“Avengers: Age of Ultron” (PG-13) 3 1/2 stars (out of four)
Earth’s mightiest heroes are disassembled and reconfigured in an exciting new way in “Avengers: Age of Ultron,” a thrilling, complex and action-packed sequel to the overrated 2012 original.
Once again written and directed by Joss Whedon, the hotly anticipated follow-up to “The Avengers” delves deeper into the fragile psyches of the seemingly unstoppable band of superheroes. It also skillfully blends a new villain and additional super-powered characters to the mix, thereby distancing it from any potential threats of sequelitis. The progression of the narrative feels natural and doesn’t try to rest in any way on its laurels, even though the film is a sure-fire box office blockbuster.
“Age of Ultron” picks up in the fictional Eastern European country of Sokovia, where the villainous organization HYDRA holds Loki’s scepter from the first “Avengers” film in their bid to develop weapons of mass destruction. The team recaptures it, but thanks to the wicked, mind-altering powers of Wanda Maximoff (Elisabeth Olson) and hyper-speed of her twin brother, Pietro Maximoff (Aaron Taylor-Johnson), a trap is set by Hydra when Tony Stark (Robert Downey Jr.) uses the scepter’s power to jumpstart his dormant global peacekeeping “Ultron” program. Stark has the support of Bruce Banner/Hulk (Mark Ruffalo), but the rest of the team – Captain America (Chris Evans), Thor (Chris Hemsworth), Black Widow (Scarlett Johansson) and Hawkeye (Jeremy Renner) feel left out in the dark.
The final execution of the program, which helps Stark finally realizes his goal of artificial intelligence, ultimately manifests itself in a super robot named Ultron (voice of James Spader), who not only wants to kill his creator, but rule the Earth after he realizes his plan of global annihilation. And that’s especially a big problem when the Avengers as a team find themselves at breaking point, where loyalties are questioned and trust becomes a big issue, since members of the group have different ideas on how to proceed with stopping the enemy and creating a peaceful future.
Coming in at just over 2 hours and 20 minutes, “Avengers: Age of Ultron” doesn’t feel too long, but rather a complete story because Whedon wisely uses his time to weave in the darker, complex vignettes of each team member in between all the action. For this reason, the film has more of a Christopher Nolan “Dark Knight” sort of edge to it, making the narrative that much more satisfying. While there are plenty of gags and laughs in the “Age of Ultron,” to be sure (a burgeoning romance between Hulk and Black Widow spurs some saucy humor, and there are also running jokes about Cap’s clean-cut demeanor and Thor’s hammer), it’s just refreshing to see that Whedon has adapted to the darker path of the Marvel movie series, where life for its superheroes moves onto shakier ground.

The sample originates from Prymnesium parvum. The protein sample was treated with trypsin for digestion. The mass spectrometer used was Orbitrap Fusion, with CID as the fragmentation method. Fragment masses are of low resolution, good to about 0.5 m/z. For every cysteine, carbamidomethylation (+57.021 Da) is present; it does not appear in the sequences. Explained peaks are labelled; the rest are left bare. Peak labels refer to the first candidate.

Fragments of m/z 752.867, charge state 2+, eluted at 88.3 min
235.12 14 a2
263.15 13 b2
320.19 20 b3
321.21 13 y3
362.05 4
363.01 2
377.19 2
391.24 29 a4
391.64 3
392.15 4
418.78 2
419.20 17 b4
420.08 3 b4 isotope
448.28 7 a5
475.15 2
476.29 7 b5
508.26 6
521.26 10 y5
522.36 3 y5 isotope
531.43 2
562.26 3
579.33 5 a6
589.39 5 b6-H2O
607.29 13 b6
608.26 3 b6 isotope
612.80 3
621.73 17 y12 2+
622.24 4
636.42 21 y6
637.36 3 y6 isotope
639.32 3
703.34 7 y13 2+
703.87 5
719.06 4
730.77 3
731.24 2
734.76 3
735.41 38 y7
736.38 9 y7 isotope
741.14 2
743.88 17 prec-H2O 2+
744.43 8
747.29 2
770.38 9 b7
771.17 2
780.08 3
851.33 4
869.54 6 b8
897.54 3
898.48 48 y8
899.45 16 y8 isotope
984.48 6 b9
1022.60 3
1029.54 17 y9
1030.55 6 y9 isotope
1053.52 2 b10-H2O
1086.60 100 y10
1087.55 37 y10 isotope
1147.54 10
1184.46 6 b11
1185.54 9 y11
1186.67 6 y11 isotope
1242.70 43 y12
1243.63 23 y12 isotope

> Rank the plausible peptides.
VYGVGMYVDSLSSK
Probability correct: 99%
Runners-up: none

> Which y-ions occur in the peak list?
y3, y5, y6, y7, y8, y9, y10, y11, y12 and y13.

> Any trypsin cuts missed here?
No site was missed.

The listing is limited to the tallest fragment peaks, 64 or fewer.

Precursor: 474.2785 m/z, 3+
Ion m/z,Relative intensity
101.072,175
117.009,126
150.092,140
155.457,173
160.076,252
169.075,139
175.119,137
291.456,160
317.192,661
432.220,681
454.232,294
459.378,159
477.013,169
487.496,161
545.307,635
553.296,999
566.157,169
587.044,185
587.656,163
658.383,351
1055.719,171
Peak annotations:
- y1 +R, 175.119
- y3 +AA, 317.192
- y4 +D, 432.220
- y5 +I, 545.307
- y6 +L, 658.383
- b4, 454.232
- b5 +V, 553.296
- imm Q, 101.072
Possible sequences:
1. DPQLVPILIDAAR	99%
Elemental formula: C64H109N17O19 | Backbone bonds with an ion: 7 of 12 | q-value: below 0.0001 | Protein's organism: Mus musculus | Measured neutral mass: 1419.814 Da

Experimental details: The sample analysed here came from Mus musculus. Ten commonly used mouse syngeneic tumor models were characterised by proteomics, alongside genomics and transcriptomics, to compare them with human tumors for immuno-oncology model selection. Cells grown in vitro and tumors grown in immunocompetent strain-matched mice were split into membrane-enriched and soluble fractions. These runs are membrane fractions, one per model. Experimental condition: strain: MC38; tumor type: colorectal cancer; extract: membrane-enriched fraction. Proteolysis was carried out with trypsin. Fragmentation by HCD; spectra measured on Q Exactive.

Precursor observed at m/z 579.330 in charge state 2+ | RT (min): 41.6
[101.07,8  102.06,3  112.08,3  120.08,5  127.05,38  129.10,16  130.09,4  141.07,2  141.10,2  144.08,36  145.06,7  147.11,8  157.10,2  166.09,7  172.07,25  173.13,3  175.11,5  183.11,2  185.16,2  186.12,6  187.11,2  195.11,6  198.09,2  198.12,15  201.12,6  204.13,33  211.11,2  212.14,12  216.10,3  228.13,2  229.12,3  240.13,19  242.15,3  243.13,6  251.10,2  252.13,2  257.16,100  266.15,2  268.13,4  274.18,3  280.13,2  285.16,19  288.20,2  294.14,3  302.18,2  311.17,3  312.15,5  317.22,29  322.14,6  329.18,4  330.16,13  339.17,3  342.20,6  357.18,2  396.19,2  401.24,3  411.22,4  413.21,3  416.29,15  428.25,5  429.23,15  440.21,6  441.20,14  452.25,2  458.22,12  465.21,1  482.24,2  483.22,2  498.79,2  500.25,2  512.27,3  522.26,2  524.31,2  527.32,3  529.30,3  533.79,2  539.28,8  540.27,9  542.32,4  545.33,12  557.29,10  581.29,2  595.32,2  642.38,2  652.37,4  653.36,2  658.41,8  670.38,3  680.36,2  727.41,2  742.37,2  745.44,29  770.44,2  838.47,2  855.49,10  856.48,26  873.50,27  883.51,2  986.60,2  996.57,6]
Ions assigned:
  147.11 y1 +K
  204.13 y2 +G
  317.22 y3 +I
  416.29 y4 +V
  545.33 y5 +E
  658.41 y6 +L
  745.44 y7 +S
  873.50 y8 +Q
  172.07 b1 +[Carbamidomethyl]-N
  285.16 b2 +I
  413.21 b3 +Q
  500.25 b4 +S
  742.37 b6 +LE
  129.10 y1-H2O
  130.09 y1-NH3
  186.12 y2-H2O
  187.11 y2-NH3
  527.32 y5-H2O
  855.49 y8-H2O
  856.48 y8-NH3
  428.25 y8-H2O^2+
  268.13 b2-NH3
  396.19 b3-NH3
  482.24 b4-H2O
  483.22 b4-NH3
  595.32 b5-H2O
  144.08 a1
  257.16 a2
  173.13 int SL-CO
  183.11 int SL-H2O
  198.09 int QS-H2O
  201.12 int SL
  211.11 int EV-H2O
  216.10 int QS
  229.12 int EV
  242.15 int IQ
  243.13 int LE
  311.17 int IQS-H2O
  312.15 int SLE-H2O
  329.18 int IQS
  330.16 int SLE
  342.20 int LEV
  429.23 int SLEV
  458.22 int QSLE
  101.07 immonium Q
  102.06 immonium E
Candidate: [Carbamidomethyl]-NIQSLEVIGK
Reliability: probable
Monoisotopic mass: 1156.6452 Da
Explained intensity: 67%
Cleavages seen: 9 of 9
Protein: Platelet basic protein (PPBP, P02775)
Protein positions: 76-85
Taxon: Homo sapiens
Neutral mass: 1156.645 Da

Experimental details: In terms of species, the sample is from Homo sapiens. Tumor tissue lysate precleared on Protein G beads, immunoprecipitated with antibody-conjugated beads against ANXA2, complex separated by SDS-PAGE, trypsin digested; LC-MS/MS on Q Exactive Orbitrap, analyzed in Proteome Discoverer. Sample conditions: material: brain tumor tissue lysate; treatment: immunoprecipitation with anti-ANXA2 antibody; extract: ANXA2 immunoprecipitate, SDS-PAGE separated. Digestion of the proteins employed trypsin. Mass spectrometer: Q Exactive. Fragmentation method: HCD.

Of course, “Age of Ultron” is packed to the hilt with action, and the special visual effects are about as good as it gets. Particularly impressive is how the fluidness of the metal-based Ultron allows for some expressiveness, and you can really feel Spader’s smarmy characterization flowing through it. The hotly anticipated Hulkbuster scene is also hugely entertaining and diehard fans will definitely not be disappointed.
While the core cast of “Age of Ultron” delivers as expected, it’s exciting to see the introduction of new Marvel Universe characters to the mix like Vision (Paul Bettany) — who is a particularly thrilling addition — and the Maximoffs, who are finely realized by Olsen and Taylor-Johnson. And, without revealing too much, it’s great to see a hint of how the Avengers team is undergoing changes as the film series heads into the two part “Avengers: Infinity War” chapters coming in 2018 and 2019. There will be more in between, though, with “Ant-Man” (in July) and more “Captain America” and “Thor,” because the Marvel Universe is an expansive one – and we can’t get enough of it.
Tim Lammers is a veteran entertainment reporter and a member of the Broadcast Film Critics Association, and annually votes on the Critics Choice Movie Awards. Locally, he reviews films for “KARE 11 News at 11” and various Minnesota radio stations.